Rams, Warriors shine at UBC Invitational

Both Yukon volleyball teams lost an important player to injury during the tournament, but still produced results.

Both Yukon volleyball teams lost an important player to injury during the tournament, but still produced results.

Competing at the 45th annual UBC Invitational in Vancouver at the end of last week and over the weekend, the FH Collins Warriors and the Porter Creek Rams senior high school volleyball teams came home with wins and notable accomplishments.

After going 3-1 in their round robin pool to advance into the round of 16, the Rams finished 13th overall out of 40 teams.

In the round of 16, a win away from the quarters, the Rams lost to the eventual champions, Lord Selkirk High School from Manitoba. Although defeated, the Rams became the only team in the tournament to take a set off Selkirk, losing 24-26, 25-13, 15-11.

“They’re one of the top high school teams in Canada, and their head coach is the winning coach of the 2005 Canada Summer Games for Team Manitoba,” said Rams head coach Sukh Sandhu.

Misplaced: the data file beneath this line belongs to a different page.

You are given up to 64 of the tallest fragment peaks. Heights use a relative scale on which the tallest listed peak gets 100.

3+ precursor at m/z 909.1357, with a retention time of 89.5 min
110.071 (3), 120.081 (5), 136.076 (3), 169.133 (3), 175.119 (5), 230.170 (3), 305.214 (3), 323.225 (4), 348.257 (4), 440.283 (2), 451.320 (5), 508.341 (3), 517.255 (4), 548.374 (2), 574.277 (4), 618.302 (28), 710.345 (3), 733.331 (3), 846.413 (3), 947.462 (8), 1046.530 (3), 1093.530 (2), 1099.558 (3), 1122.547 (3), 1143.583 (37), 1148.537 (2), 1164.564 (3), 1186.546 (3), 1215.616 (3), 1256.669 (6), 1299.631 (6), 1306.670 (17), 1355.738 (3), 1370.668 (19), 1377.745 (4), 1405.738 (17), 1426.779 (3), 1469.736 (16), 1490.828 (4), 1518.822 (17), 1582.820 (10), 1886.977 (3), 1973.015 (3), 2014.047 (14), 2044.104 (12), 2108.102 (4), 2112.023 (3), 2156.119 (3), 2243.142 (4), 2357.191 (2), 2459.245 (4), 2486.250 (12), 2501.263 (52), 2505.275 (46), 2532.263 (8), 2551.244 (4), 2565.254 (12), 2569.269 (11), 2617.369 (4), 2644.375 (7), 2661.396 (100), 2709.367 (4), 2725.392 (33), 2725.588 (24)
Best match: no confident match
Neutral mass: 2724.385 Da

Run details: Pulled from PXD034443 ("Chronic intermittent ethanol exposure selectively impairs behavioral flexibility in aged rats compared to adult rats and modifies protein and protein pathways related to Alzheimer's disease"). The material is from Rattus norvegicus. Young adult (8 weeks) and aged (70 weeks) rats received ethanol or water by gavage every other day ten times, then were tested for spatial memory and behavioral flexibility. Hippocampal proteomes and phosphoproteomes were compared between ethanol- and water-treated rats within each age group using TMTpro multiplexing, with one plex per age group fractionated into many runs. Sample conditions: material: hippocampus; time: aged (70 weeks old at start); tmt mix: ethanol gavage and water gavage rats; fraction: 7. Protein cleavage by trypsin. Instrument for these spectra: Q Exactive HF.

“That’s the best volleyball we’ve ever played as a group. (Rams) Derrik Anderson, Robin Smith and Riley Smith played at the top of their age category in the country.”

In the match, the Rams lost middle blocker Luke McDougall to a shoulder injury, which may have changed the course of the match, said Sandhu.

“Luke hurt his shoulder badly, and we didn’t another middle-blocker because we lost Derek Wilson at the beginning of the year,” said Sandhu. “If that didn’t happen, I wouldn’t be shocked if found our way to some medals.”

For his prowess at the net, Anderson, a power hitter for the Rams, was awarded one of two honourable mentions for the all-star team.

“There’s a number of college teams that are interested in him,” said Sandhu. “He was phenomenal.”

The Warriors did not make it to the round of 16, but did win the Flight D, beating the Gladstone Secondary Warriors in the final. After some verbal jabs from Gladstone players during the warm up, the FH cruised to a 25-19, 25-21 victory against the same team that ousted the them from the quarterfinals last year.

“They were verbally jousting with us; every time one of our guys hit one in warm-up they were like, ‘I can block that,’ or ‘I can dig that,’” said Foster. “They were cocky and trying to get into our heads.”

The win is more significant since the Warriors were without middle Tanner Coyne, who went down with an ankle injury and was replaced by Joaquin McWatters.

“He was in real distress; he was on the court in a lot of pain,” said Foster of Coyne. “Tanner has got to be close to six-foot, four-inches now and I had to replace him with a player that’s about five-foot, seven, so that’s an interesting size difference.